- Plans to hire 200 employees for the Oracle Digital Sales Hub
- The hub, located in Kuala Lumpur, will serve customers from 23 countries
ORACLE Corp, one of the top software companies globally in terms of revenue, has decided to build one of its five state-of-the-art Digital Sales Hub in Malaysia.
The Oracle Digital Sales Hub, which will be located in Kuala Lumpur, is expected to be fully operational in a few months. Once up and running, the centre will be serving customers from 23 countries.
These countries include those in South East Asia (11 countries), Australia, New Zealand, Nepal, Bhutan, Sri Lanka, Pakistan, Bangladesh, Maldives, Taiwan, South Korea, China and India.
"We have the renovation plan underway to build the state-of-the-art digital sales hub. It will come with the latest collaborative software that will change the way we interact with customers.
"We are not talking about the traditional medium of telephone or email. We are talking about video, social listening, digital marketing, digital algorithm, and others," said Matt Hall, Oracle's General Manager for Digital Sales Overlay, in an interview with Digital News Asia in Kuala Lumpur recently.
"It will be exciting times ahead."
The game plan
Oracle's plan to transform and digitise its sales operations was mainly aimed at providing simple, personalised and effective sales experience for its customers. The plan involves building five Oracle Digital Sales Hubs throughout Asia Pacific.
In order to service and engage with customers from the 23 countries, Oracle will be hiring over 200 people for the sales hub.
"We picked KL and Malaysia as the central location based on its cultural diversity and the skill set that are available in Malaysia," Hall (pic, above) said.
The recruitment process has begun, and Oracle Malaysia's country manager Fitri Abdullah said that it has identified 30-40% of the people it intends to hire.
Besides creating new jobs in Malaysia, the sales hub will also be a driver to grow the adoption rate of cloud technologies among the small and medium enterprises.
The setting up of the digital sales hub will also allow Oracle to better penetrate a market that many large tech vendors may be neglecting -- the small and medium enterprises (SMEs). With the digital sales hub, SMEs will be able to get a wide range of Oracle's solutions with just a click of the button -- from its infrastructure-as-a-service (IaaS) solutions, platform-as-a-service (PaaS) solutions to software-as-a-service (SaaS) solutions.
"With the cloud story we have today, we can go to the mid market segment and lower mid market in various region," Fitri said.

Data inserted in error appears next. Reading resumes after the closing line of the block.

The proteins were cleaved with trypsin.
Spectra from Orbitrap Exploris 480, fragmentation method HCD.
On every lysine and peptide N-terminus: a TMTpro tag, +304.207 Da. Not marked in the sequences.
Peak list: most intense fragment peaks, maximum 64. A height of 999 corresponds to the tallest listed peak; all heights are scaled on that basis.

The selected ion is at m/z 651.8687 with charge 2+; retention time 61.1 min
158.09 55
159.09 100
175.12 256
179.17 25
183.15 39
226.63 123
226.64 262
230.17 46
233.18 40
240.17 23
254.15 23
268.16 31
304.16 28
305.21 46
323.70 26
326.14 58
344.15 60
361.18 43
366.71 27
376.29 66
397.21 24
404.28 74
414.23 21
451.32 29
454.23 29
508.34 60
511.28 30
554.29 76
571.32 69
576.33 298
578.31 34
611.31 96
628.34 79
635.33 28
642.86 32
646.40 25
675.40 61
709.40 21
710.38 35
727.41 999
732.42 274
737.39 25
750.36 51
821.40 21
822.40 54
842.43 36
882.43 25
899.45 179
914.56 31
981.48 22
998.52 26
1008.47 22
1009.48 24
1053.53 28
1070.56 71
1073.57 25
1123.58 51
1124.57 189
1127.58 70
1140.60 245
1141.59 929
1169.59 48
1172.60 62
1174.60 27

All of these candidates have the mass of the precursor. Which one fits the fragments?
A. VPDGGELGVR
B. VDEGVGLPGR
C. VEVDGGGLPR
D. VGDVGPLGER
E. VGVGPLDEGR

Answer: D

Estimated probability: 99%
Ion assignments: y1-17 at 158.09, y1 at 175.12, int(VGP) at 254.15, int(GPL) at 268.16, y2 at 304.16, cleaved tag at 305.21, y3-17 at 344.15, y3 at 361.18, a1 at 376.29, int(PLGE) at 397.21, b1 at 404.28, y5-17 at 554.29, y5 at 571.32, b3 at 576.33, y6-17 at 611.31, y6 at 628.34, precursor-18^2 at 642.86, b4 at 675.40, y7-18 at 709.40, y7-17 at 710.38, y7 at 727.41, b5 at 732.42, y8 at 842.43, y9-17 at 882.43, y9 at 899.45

How it will benefit Oracle in the long-term?
The setting up of the Oracle Digital Sales Hubs is part of the company's overall cloud strategy.
Today, there are growing number of software providers offering their solutions via the cloud platform and end users/ customers appears to be keen on using these services based on a subscription model, as opposed to purchasing the software licenses.
In order to be more relevant to its customers and potential customers, Oracle would also need to adapt to market's needs and demands.
"As part of the digital transformation, Oracle is on the journey as well. Today, we are the fastest growing cloud company globally, we are on the journey to become number one.
"So this means we also have to transform the way we do our selling, going from the complex value base engine to a value velocity based engine... The aim is to extend our reach and to amplify our cloud story," said Fitri (pic, right).
So far, the company's cloud strategy seems to be showing promising progress.
During the Oracle's fiscal first quarter ended August 31, 2016, the group's revenue rose 2% at US$8.6 billion. The growth were mainly driven by its cloud revenue -- which jumped 59% at US$969 million.
During the quarter, its on-premise software revenue (which include new software licenses, software license update and product support) fell marginally at US$5.82 billion (versus US$5.84 billion same quarter a year ago). Also, its hardware revenue fell 12% at US$996 million during the quarter.
While its on-premise software business still commands a big chunk of the company's total revenue, it is believed that the company's cloud revenue could one day be the main revenue contributor if demand continues to grow.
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